Therapeutic cancer vaccines constitute a valuable tool to educate the immune system to fight tumors and prevent cancer relapse. Nevertheless, the number of cancer vaccines in the clinic remains very limited to date, highlighting the need for further technology development. Recently, cancer vaccines have been improved by the use of materials, which can strongly enhance their intrinsic properties and biodistribution profile. Moreover, vaccine efficacy and safety can be substantially modulated through selection of the site at which they are delivered, which fosters the engineering of materials capable of targeting cancer vaccines to specific relevant sites, such as within the tumor or within lymphoid organs, to further optimize their immunotherapeutic effects. In this review, we aim to give the reader an overview of principles and current strategies to engineer therapeutic cancer vaccines, with a particular focus on the use of site-specific targeting materials. We will first recall the goal of therapeutic cancer vaccination and the type of immune responses sought upon vaccination, before detailing key components of cancer vaccines. We will then present how materials can be engineered to enhance the vaccine's pharmacokinetic and pharmacodynamic properties. Finally, we will discuss the rationale for site-specific targeting of cancer vaccines and provide examples of current targeting technologies.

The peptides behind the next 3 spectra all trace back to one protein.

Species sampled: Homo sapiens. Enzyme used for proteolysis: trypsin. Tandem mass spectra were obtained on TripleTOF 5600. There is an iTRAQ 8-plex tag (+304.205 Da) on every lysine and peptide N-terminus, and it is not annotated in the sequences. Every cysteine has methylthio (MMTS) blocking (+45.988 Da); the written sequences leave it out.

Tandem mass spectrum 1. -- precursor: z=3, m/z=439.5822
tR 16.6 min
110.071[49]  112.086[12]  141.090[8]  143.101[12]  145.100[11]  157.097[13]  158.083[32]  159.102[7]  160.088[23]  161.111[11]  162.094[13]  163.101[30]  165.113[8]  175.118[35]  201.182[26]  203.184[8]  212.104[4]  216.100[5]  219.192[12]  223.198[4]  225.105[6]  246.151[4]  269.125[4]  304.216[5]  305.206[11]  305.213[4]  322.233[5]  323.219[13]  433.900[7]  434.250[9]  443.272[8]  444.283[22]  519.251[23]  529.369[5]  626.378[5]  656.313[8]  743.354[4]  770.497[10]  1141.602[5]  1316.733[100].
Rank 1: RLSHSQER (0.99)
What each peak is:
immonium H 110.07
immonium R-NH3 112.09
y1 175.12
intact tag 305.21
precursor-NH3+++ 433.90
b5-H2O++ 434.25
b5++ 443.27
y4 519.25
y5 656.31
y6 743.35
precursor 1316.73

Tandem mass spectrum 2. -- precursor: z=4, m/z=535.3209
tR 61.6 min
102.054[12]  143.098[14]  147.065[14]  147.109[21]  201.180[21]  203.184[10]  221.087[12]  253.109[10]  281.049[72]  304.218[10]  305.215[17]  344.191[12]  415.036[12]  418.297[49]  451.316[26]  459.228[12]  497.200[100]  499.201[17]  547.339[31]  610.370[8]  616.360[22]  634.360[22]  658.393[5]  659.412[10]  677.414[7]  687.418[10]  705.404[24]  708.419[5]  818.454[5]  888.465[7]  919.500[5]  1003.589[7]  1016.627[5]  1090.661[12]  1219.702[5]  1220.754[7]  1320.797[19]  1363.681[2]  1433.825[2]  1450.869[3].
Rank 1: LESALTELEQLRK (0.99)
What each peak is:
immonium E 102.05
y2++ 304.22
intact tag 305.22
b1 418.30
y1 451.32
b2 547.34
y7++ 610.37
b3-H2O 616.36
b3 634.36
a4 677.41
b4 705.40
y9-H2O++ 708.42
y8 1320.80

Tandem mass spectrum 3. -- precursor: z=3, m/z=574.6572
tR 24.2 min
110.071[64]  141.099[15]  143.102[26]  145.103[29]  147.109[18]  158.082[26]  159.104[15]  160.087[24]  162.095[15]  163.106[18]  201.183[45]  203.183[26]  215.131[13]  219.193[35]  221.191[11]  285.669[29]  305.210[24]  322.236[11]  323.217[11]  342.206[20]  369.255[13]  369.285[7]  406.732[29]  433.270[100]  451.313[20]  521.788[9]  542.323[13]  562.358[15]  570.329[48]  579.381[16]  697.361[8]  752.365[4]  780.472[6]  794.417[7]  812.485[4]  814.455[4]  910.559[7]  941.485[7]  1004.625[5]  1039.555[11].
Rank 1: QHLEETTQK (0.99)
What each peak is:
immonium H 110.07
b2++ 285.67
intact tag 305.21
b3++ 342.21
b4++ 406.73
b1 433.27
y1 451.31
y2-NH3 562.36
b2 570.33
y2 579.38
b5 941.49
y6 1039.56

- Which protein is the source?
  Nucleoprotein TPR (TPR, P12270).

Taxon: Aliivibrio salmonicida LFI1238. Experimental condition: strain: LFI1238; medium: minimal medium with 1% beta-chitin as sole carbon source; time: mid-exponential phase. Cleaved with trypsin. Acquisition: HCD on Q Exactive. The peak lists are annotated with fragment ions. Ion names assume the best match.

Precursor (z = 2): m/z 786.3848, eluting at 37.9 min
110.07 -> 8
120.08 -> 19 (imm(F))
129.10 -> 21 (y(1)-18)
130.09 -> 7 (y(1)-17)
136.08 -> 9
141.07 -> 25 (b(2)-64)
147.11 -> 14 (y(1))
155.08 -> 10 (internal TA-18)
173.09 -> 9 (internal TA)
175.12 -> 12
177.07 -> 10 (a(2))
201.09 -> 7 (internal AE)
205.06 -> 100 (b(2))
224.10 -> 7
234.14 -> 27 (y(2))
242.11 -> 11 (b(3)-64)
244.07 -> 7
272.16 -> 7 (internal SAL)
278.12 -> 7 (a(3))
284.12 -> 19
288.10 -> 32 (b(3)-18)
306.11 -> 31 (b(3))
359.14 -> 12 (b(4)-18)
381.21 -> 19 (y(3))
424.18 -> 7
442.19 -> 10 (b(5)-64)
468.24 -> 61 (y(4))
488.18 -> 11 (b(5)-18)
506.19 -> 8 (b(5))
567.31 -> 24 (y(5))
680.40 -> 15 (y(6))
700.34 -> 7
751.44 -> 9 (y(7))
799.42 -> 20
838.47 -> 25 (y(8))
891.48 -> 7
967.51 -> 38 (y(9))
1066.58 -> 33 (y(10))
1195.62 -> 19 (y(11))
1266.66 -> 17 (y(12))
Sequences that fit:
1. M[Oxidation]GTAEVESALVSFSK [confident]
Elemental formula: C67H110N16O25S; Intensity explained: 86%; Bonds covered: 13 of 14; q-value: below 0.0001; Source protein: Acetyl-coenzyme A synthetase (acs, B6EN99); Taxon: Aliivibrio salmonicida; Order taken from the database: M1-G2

Keywords: cancer; immunoengineering; immunotherapy; material engineering; targeting strategies; vaccines.
Copyright © 2020 Briquez, Hauert, de Titta, Gray, Alpar, Swartz and Hubbell.